After passing on quarterbacks in each of the last two years, the Cleveland Browns are well-positioned to take one with one of their first two picks this time around. And whether that happens with the first overall selection or three picks later, it will help the Bears.
If you’ve been following us as we follow the mock draft circuit lately, you’ll know there’s a growing consensus that the Browns are probably going to take a quarterback with the No. 1 pick. However, there isn’t a feeling one way or another what the team will do with its second selection. Cleveland could keep it and take the best non-quarterback available (boo!) … or trade it to a quarterback-needy team that is willing to pay handsomely to move up (Yay!).
Obviously, the latter would be good for a team like the Bears, who don’t need and wouldn’t draft a quarterback in the first round, because this would mean *at least* two of the picks ahead of them were used up on a position they won’t be touching (leaving more non-QB top prospects for the taking).
The MMQB’s Peter King shares what he’s heard from a close friend of Browns GM John Dorsey, who thinks they have an idea which direction Cleveland will go in the draft. King trusts this friend of Dorsey enough to share the anecdote in his most recent Sports Illustrated column.
“This friend of Cleveland GM John Dorsey believes he’ll go Wyoming quarterback Josh Allen over Sam Darnold with the first pick, keep the fourth pick, and take Penn State running back Saquon Barkley.”
ESPN’s Mel Kiper Jr. has long-established Allen as the quarterback he believes is the best in this class, but there hasn’t been much chatter surrounding the Browns’ interest in using Pick 1-1 on Allen. If Cleveland chooses Allen, that could leave the Giants to take USC’s Sam Darnold or UCLA’s Josh Rosen as Eli Manning’s successor with the second pick. And because the Jets already traded up to the third pick, they will likely take whichever quarterback the Giants pass on.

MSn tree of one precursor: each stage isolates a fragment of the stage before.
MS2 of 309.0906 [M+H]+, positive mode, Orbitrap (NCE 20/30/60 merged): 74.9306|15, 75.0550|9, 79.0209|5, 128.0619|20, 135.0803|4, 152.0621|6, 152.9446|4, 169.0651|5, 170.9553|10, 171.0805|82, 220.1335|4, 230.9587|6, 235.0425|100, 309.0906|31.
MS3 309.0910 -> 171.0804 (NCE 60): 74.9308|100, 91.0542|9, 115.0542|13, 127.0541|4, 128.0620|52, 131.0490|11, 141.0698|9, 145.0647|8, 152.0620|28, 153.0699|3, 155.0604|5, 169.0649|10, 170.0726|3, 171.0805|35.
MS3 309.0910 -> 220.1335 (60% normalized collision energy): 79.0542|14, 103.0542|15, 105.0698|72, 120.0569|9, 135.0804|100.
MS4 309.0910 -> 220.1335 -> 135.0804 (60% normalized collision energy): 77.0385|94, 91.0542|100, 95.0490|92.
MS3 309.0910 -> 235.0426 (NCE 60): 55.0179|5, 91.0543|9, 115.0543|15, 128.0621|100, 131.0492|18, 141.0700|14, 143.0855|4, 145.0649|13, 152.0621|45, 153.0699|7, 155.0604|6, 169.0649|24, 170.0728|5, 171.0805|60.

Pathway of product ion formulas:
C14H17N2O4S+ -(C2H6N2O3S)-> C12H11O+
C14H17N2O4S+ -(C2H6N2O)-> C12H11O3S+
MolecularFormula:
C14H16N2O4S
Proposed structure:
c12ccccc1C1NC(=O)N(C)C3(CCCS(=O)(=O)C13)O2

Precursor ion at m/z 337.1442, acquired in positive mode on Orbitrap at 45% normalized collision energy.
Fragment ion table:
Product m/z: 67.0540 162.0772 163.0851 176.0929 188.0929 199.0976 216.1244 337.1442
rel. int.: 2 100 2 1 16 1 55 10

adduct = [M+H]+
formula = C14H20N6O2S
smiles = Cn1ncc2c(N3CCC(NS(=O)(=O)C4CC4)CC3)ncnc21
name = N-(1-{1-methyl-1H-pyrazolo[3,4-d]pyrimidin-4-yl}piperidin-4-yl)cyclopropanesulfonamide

And if Barkley goes off the board with the fourth pick – as Dorsey’s friend hinted – that would leave the Bears in a fantastic spot.
Think about it positionally:
- Cleveland Browns: QB
- New York Giants: QB
- New York Jets: QB
- Cleveland Browns: RB
- Denver Broncos: ¯\_(ツ)_/¯
- Indianpolis Colts: ?
- Tampa Bay Buccaneers: ?
- Chicago Bears: ?
If this is how things play out, the Bears are guaranteed to get one of the top five non-QB prospects in the draft. And when you also consider the young and dynamic Jordan Howard/Tarik Cohen tandem, they were probably never going to take a running back in the first round either. Which means that the Bears could realistically wind up with one of the top four prospects in the draft, among their positions of need. That’s excellent.
In the end, the Bears’ draft options could hinge on what happens with the Denver Broncos, who have the fifth pick int he draft. Denver could conceivably draft Notre Dame guard Quenton Nelson here, as the team looks to protect free agent quarterback Case Keenum. But if they don’t view Keenum as a long-term option, the Broncos could be in the market for a long-term solution at the position too. Oklahoma’s Heisman-winning signal caller Baker Mayfield could be in play – after all, he played on the Senior Bowl North Team led by Broncos head coach Vance Joseph – and that would even further improve the Bears relative spot.
Should the Broncos draft a non-quarterback, all eyes will turn to the Indianapolis Colts. GM Chris Ballard has already traded out of one spot and could do it again to take advantage of a quarterback-thirsty team who has eyes on a signal caller who made it out of the top-5. But if that quarterback isn’t available, that could leave the Colts in a position to take Nelson (because Andrew Luck would certainly appreciate some protection along the front lines) or North Carolina State pass rusher Bradley Chubb.
From there, that leaves just the Tampa Bay Buccaneers standing between the Bears and one of the best players in the draft. A scenario where Nelson or Chubb was available to Tampa Bay would be as good as it gets for Chicago. In short, this scenario would end with the Bucs passing on the best pass-rusher in the draft or the best offensive lineman. Tampa Bay has needs at both positions, but can only come away with one. The other would be left for the Bears to pluck with the eighth pick.
Every quarterback whose name gets called by NFL Commissioner Roger Goodell before the Bears go on the clock with the No. 8 pick increases the likelihood of the team getting the best position-player prospect in the draft. For this scenario to play out, the Bears need help from as many teams that pick ahead of them as possible. If three or four quarterbacks go in the top-5, things will be looking awfully good for a best-case scenario unfolding on draft weekend.
Michael Cerami contributed to this post.